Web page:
Genesis 15:5 He took him outside and said, “Look up at the heavens and count the stars—if indeed you can count them.” Then he said to him, “So shall your offspring be.”
Here is what the commenter wrote:
There God promises Abraham to make his offspring as numerous as the stars. Referring to the visible stars only would not make any sense as we can see only a few thousands. But it cannot refer to the actually existing stars either, because there are about 200 billion in our Milky Way alone. 200 billion people could not possibly live on Earth, let alone Jews!
And I am not even talking about the stars in all the other galaxies. This is only one example. The bible abounds with errors great and small.
I think his interpretation of that verse would make a literalist fundy blush.
First, since we always want to read things in context here are some other verses referring to the promises of Abraham’s offspring:
Genesis 22:17 I will surely bless you and make your descendants as numerous as the stars in the sky and as the sand on the seashore. Your descendants will take possession of the cities of their enemies . . .
Genesis 32:12 But you have said, ‘I will surely make you prosper and will make your descendants like the sand of the sea, which cannot be counted.’”
God mentions Abraham’s offspring as being as numerous as the stars, then the stars and the sand, then the sand.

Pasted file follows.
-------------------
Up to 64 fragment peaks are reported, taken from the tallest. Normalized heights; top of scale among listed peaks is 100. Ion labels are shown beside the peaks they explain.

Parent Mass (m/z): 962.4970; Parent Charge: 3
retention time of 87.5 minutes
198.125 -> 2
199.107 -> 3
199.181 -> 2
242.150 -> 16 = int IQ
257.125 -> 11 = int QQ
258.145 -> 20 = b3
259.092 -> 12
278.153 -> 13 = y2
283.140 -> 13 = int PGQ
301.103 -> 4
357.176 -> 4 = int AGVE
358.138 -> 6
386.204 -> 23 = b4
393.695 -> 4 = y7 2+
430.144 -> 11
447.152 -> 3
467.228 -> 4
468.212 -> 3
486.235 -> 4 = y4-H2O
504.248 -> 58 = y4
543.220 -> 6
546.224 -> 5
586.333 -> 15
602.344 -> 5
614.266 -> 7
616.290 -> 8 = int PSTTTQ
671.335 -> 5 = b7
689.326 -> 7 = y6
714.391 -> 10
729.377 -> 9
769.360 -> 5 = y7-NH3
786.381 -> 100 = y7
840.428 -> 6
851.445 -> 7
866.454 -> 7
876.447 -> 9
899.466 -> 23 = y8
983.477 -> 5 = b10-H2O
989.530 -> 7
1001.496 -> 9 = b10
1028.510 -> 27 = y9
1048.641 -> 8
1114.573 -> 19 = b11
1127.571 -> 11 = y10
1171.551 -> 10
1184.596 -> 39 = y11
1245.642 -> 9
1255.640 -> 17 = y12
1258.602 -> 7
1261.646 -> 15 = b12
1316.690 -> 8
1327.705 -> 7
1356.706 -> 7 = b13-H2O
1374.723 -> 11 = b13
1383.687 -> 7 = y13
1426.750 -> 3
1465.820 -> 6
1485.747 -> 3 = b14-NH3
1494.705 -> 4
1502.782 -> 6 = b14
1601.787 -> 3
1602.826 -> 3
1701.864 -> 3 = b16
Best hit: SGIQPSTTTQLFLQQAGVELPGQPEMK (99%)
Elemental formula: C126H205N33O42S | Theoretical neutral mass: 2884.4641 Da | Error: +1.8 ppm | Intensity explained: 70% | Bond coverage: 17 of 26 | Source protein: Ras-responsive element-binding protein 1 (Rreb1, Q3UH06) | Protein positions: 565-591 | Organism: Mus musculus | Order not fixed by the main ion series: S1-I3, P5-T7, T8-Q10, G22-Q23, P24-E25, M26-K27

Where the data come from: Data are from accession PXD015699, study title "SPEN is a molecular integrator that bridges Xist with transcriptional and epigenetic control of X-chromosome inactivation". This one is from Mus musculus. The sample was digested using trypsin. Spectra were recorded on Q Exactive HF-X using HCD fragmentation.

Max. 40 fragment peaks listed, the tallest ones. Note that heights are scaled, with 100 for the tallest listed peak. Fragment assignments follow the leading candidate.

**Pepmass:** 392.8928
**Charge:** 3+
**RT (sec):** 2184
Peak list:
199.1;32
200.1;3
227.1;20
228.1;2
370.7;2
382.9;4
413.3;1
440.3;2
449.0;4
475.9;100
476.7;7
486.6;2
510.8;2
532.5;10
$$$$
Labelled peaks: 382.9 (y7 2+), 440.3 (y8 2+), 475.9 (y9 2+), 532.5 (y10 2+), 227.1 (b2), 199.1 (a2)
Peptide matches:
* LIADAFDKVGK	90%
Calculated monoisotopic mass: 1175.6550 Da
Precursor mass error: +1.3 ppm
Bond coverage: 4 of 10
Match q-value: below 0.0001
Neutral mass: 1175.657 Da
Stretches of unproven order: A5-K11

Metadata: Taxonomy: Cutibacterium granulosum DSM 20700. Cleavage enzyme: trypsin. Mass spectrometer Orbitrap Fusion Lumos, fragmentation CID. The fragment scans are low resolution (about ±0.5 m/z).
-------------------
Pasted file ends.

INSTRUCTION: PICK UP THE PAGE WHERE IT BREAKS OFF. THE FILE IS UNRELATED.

So the question is, “What’s the point of these passages?” Was God trying to make a precise statement of exactly how many offspring Abraham would have? Was He saying that the number of stars is exactly equal to the number of grains of sand?
Or is it possible that He was saying that not only would Abraham have one child – a highly unlikely scenario by itself – but that Abraham would have many, many descendants – physically and spiritually?
More importantly, go back in history and see how many stars people used to think existed, and how the Bible was far ahead of its time. As the commenter noted, we can only observe thousands of stars, and several thousand years ago they could view less than that.
But God knew that there were far more than that. Again, the point of the passage was the promise to Abraham, not a science lesson. But the fact remains that the earliest Bible writings asserted that there were far more stars than people thought – as many as there are grains of sand on the beach.
I think an unbiased person would see that the passage was obviously a promise that Abraham would have a great number of descendants and that there are far more stars than we can see – in fact, so many that counting them would be like counting grains of sand. And that is a claim that was thousands of years ahead of its time. Why not give the Bible a little credit for knowing that there are countless stars?